Thirdly, the members of the ABVS argued that an independent specialty was necessary in order to train vascular surgeons in the evolving field of endovascular procedures. However, many established leaders balked at this proposal and resisted incorporating such training into their programs. Their refusal to assist in the education of endo-competent vascular surgeons and the development of an independent specialty allowed cardiologists and interventional radiologists to infiltrate the field. Now, the argument for an independent specialty of vascular surgery is not so much with general surgeons but rather with Cardiologists and interventional radiologists.

Fourth, the ABS at the time still considered itself an authoritative Board protective of an all-encompassing General surgery. Its leaders feared that separation of vascular surgery would lead to a stampede with other subspecialties such as pediatric and hand surgery clamoring for independence.

It is not surprising that there was little chance that the ABVS would succeed. However, much can be learned from this historical review that predicts a new initiative in today’s healthcare environment will likely be successful and benefit not only vascular surgeons but also their patients.

In this modern era the practice of vascular surgery involves multiple disciplines and various forms of therapy. As I have frequently claimed, vascular surgeons “operate, medicate, and dilate”. When so much of what vascular surgeons do is beyond the realm of open surgery, wouldn’t most agree that vascular surgery should not be controlled by a governing body, the ABS, whose primary motivation remains operative therapy?

On the other hand, the current ABS recognizes all its subspecialties are similarly morphing away from general surgery and so the ABS is evolving into a Federation of quasi-independent boards. Accordingly, it is likely to be less resistant to a fully independent vascular specialty board existing under its umbrella organization.

Concomitantly, heads of divisions of vascular surgery in universities as well as community practice hospitals can no longer rely on the largesse of chairpersons of general or cardiothoracic surgery since most will not have clinical vascular experience. Accordingly, these vascular surgeons must have complete autonomy with titles and positions elevated to chairs of a department rather than a division.

Vascular surgeons should also acknowledge that they can no longer claim total control of vascular patients. Vascular internists, cardiologists, interventional radiologists and even interventional nephrologists are all involved. An attempt to block further inroads will alienate these other specialties who in turn will attempt to deny us independent specialty designation. We need to work in conjunction, while remaining the only specialty that can offer all forms of therapy. By providing quality care vascular surgeons will gain the respect of government, insurance agencies and our patients and thus support for our independent status.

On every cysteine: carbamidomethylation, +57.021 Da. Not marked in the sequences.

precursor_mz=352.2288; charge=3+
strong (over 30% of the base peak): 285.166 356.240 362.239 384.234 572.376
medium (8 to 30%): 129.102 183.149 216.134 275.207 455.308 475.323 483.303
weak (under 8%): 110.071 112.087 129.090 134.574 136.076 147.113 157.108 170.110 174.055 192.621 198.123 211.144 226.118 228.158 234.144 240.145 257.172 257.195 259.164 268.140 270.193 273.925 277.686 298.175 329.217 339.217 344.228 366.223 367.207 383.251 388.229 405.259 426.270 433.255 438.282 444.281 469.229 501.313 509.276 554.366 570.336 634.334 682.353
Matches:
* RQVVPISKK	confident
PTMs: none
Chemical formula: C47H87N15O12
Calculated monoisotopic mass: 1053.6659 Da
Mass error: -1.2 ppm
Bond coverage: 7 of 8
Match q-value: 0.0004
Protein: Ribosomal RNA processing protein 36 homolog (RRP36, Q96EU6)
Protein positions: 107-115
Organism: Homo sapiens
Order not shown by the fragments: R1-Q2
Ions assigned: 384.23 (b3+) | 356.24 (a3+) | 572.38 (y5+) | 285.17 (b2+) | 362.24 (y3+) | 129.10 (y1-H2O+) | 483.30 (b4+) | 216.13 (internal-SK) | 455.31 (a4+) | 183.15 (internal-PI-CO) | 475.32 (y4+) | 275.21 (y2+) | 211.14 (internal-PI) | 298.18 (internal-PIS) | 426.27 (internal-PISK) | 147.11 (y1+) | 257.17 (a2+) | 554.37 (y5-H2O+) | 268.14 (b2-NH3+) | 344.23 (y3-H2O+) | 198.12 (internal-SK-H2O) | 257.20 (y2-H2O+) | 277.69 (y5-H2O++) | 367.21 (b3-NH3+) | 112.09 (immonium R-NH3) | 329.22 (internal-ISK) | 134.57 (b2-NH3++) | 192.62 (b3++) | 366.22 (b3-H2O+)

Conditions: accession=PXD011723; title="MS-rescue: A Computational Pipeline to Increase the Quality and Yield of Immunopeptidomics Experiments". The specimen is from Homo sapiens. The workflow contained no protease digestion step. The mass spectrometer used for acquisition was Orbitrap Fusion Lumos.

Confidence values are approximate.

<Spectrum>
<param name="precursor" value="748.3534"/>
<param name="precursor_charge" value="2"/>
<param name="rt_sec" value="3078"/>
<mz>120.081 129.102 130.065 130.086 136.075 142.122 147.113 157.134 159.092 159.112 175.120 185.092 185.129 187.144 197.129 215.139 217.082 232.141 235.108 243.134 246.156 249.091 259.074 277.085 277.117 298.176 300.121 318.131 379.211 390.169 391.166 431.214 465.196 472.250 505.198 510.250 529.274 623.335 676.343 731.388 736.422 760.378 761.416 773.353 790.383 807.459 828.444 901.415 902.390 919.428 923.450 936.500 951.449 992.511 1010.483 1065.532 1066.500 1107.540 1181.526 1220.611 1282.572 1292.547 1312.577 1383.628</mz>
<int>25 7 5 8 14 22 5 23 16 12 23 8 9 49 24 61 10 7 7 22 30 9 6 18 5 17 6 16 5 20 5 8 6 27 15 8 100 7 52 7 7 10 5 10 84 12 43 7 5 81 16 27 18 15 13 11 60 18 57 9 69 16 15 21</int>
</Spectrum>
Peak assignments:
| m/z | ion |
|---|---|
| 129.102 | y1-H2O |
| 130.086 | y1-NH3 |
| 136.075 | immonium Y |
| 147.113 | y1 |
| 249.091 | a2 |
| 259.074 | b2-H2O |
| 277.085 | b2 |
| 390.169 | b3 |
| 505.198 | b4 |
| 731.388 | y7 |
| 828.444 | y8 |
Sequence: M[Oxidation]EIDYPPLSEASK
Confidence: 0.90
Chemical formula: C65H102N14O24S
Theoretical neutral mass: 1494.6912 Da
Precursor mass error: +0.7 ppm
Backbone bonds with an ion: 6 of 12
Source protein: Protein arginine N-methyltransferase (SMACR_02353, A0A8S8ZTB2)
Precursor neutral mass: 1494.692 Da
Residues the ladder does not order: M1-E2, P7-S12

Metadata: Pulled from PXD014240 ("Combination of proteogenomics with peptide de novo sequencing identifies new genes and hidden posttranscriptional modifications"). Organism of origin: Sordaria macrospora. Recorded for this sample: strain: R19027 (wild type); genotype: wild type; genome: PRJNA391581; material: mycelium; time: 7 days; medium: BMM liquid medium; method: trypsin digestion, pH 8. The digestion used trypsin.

Although our small specialty of probably no more than 3000 active vascular surgeons is still represented by many differing societies, the SVS has now become the de facto union of vascular surgeons. It has the ability to bring together all factions and it has the finances, the manpower and the organizational structure to represent all vascular surgeons on the national and international level. As such it is already recognized by governmental and commercial agencies as the authoritative voice of vascular surgeons. The SVS, which has built a strong relationship with the APDVS, is also in a strong position to support and facilitate the undergraduate and postgraduate training of vascular surgeons and strengthen all aspects of an independent specialty of vascular surgery. Although there may still be disagreements about whether vascular surgery should be an independent specialty, the SVS should be the organization that serves as “convener” and ultimately implements the decision of the majority of vascular surgeons. It may be appropriate that the SVS Executive Committee authorizes one more survey of its membership to determine whether we continue to seek independent specialty designation and to approve it as a binding membership referendum.

The plusses and minuses should be carefully defined and much thought given to how the questions in the opinion poll are defined. Whatever the results, they should stand, and be implemented.

Finally, as a practicing vascular surgeon and not necessarily in my role as medical editor of the Vascular Specialist I would like to thank Dr. Timothy M. Sullivan and the Annals of Vascular Surgery for publication of this review and Drs. Stanley and Veith for providing us with the gift of historical perspective. Now our goal should not be to repeat history, but rather to learn from our past experiences. I am sure most will commend Drs. Stanley and Veith and all the other vascular surgeons who dedicated so much of their time in the pursuit of an independent vascular specialty.

However, we should not demonize those that held a contrary view, for most were a product of their times. As recent Nobel Laureate Bob Dylan has written, “The times they are a’changing,” and they are changing in our favor. ■